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Using a groundwater quality negotiation support system to change land-use management near a drinking-water abstraction in the Netherlands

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Author: Brink, C. van den · Zaadnoordijk, W.J. · Grift, B. van der · Ruiter, P.C. de · Griffioen, J.
Type:article
Date:2008
Institution: TNO Bouw en Ondergrond
Source:Journal of Hydrology, 3-4, 350, 339-356
Identifier: 240662
Keywords: Geosciences · Groundwater quality · Land-use planning · Negotiation support system · Sustainable resource management · Computer simulation · Groundwater flow · Groundwater resources · Infiltration · Interfaces (materials) · Land use · Nitrates · Potable water · Groundwater quality · Land-use planning · Negotiation support system · Sustainable resource management · Water management · Computer simulation · Groundwater flow · Groundwater resources · Infiltration · Interfaces (materials) · Land use · Nitrates · Potable water · Water management · drinking water · groundwater · land use planning · nitrate · phreatic zone · spatial planning · sustainability · water management · water planning · water quality · water resource · Benelux · Eurasia · Europe · Netherlands · Western Europe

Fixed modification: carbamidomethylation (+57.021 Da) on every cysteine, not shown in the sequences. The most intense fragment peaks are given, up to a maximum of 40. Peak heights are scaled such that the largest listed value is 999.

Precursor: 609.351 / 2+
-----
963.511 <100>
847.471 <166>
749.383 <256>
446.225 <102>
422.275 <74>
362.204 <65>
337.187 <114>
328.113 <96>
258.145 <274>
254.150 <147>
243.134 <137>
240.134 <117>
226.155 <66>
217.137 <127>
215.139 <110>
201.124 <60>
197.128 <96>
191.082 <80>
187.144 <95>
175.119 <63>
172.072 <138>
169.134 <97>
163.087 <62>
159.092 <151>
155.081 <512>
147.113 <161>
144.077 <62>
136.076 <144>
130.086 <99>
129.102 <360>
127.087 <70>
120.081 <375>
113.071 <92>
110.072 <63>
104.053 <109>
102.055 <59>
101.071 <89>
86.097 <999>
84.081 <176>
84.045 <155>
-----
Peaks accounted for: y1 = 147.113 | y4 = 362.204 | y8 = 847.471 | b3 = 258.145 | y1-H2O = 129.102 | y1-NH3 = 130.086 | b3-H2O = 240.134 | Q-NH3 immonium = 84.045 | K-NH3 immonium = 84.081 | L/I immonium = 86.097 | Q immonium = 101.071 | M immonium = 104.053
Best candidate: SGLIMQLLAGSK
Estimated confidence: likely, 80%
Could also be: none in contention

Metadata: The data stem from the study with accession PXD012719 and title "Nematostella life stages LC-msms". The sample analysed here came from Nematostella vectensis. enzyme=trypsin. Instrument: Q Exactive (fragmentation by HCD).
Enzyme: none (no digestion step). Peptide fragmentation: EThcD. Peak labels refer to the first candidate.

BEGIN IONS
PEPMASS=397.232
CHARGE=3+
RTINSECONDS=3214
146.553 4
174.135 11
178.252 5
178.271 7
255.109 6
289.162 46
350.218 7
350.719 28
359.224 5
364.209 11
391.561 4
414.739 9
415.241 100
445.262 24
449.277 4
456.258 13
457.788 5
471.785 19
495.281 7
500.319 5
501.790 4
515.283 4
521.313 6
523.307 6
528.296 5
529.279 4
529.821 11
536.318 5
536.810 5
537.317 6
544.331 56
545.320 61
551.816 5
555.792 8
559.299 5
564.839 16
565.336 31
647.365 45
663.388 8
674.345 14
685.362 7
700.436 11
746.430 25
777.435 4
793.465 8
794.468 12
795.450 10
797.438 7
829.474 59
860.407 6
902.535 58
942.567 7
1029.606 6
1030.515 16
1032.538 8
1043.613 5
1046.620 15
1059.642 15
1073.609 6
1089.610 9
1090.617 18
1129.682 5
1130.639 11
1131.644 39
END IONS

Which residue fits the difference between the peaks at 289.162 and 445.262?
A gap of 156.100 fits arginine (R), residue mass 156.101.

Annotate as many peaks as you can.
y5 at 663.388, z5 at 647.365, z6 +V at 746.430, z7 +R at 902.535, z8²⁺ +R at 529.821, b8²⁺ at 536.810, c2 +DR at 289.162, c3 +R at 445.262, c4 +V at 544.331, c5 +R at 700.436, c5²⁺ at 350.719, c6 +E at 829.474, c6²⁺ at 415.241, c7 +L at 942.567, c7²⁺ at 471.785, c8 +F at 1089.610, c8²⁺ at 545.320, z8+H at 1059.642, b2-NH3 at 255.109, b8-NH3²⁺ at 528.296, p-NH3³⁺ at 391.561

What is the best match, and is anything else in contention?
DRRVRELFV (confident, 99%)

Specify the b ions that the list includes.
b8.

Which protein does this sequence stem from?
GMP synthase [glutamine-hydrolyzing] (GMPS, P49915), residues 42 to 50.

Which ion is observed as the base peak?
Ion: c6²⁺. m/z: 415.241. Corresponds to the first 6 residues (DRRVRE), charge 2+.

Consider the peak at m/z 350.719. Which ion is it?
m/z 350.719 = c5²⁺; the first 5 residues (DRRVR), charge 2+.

Abstract

A negotiation support system (NSS) was developed to solve groundwater conflicts that arose during land-use management. It was set up in cooperation with the stakeholders involved to provide information on the impact of land use, e.g., agriculture, nature (forested areas), recreation, and urban areas, on the quality of both infiltrating and abstracted groundwater. This NSS combined simulation programs that calculate (1) the concentrations of nitrate in shallow groundwater for each land-use area and (2) the transport of nitrate in the groundwater-saturated zone. The user interface of the NSS enabled scenario analyses. The NSS was validated at a drinking-water abstraction near Holten (the Netherlands) using a spatial planning process aimed at sustainable land-use and groundwater-resource management. Two land-use scenarios were considered: a base scenario reflecting the autonomous development and an adapted land-use scenario. The calculated results for shallow groundwater provided an explicit spatial overview of the impact of historical land use and N application on the quality of abstracted groundwater as well as insight into the impact of changes in land use and N application. Visualization of the conflicting interests of agriculture and the drinking-water abstraction helped all stakeholders accept the necessary changes in land use identified by the adapted land-use scenario of the NSS. These changes were included in the preferred land-use management option in the regional planning process, which has since been formalized. The NSS provided system insight, scoping analyses, and education, in addition to generating quantitative information on the impact of land-use functions on groundwater quality. © 2007 Elsevier B.V. All rights reserved.